- The Washington Times - Tuesday, June 3, 2003

Washington Wizards owner Abe Pollin discussed the team’s vacant president of basketball operations job yesterday morning with former Maryland All-American Len Elmore, according to a league source with knowledge of the situation.

The source confirmed that while this was a preliminary meeting between Pollin and Elmore, the topic of the discussion was the job from which Michael Jordan was dismissed more than three weeks ago.

Elmore, reached later in the day, did not deny the meeting but would not comment on the specifics.

“I think it’s important to allow the people at Washington Sports & Entertainment to comment on the specifics of the meeting,” Elmore said.

Both Pollin and Washington Sports & Entertainment president Susan O’Malley declined comment.

The source said that Elmore and Pollin “talked specifically” about the president of basketball operations job, not the coaching job, which became open last Friday when the Wizards fired Doug Collins.

Elmore has been away from the NBA for quite some time. Most recently, he has been a lead analyst for ESPN’s college basketball coverage and CBS’s coverage of the NCAA tournament.

However, he is not without knowledge of the workings of today’s NBA. Elmore, who earned a law degree from Harvard in 1987, founded his own sports management company, Precept Sports & Entertainment, Inc. Some of the players Elmore represented included former Maryland stars Walt Williams and Joe Smith. He also represented Sam Cassell of the Milwaukee Bucks.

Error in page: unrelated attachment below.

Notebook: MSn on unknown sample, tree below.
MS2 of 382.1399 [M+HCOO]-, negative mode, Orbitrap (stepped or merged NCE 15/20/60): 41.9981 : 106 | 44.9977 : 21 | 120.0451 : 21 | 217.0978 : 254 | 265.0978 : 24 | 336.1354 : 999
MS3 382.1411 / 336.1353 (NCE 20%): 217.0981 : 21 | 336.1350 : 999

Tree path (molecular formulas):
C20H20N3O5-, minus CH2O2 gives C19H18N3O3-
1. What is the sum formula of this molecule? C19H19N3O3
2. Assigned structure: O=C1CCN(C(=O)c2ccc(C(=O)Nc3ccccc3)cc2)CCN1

Elmore, who played for eight years in the NBA and two in the ABA, since has sold his business and now has his own private law practice. In addition, Elmore, who retired from the NBA in 1984, serves as president and CEO of TestU, an online test preparation company.

According to a league source, Elmore has been itching to get back into sports management.

“He has been thinking about it for years, and I think he sees this as one of those opportunities where he can blossom,” the source said. “He knows talent. He’s been on both ends of the spectrum, as a player and as an agent. And he’s got incredible drive and business acumen.

“I think he represents a viable alternative to what’s out there,” the source continued. “Look at all of these recyclable guys out there. They’re on the trash heap and available because they’ve done a bad job, period.”

Of all the openings around the league, the Wizards have the onus of filling two front office vacancies. Jordan’s firing was preceded by Wes Unseld’s announcement that he would take a leave of absence shortly after the June26 NBA Draft to tend to health needs. Unseld ultimately said he would not return as general manager.

Making the Wizards’ predicament more daunting is that they also must replace Collins during an offseason in which as many as nine coaching jobs have been open and competition for the top candidates is keen.

Yesterday Larry Brown, who quit at Philadelphia last week, was introduced as the new coach of Detroit, which fired Rick Carlisle although he led the Pistons to the best record in the Eastern Conference this season. And Paul Silas, also highly regarded by the Wizards, was introduced as Cleveland’s coach.

Carlisle reportedly is heading to Chicago, site of this week’s NBA pre-draft camp, where he has said he “has at least two” interviews scheduled.

It has been reported that the Wizards were considering New Jersey scouting director Eddie Stefanski and assistant coach Eddie Jordan for president of basketball operations and coach, respectively. However, a source close to the negotiations said “it is doubtful” the Wizards will go in that direction.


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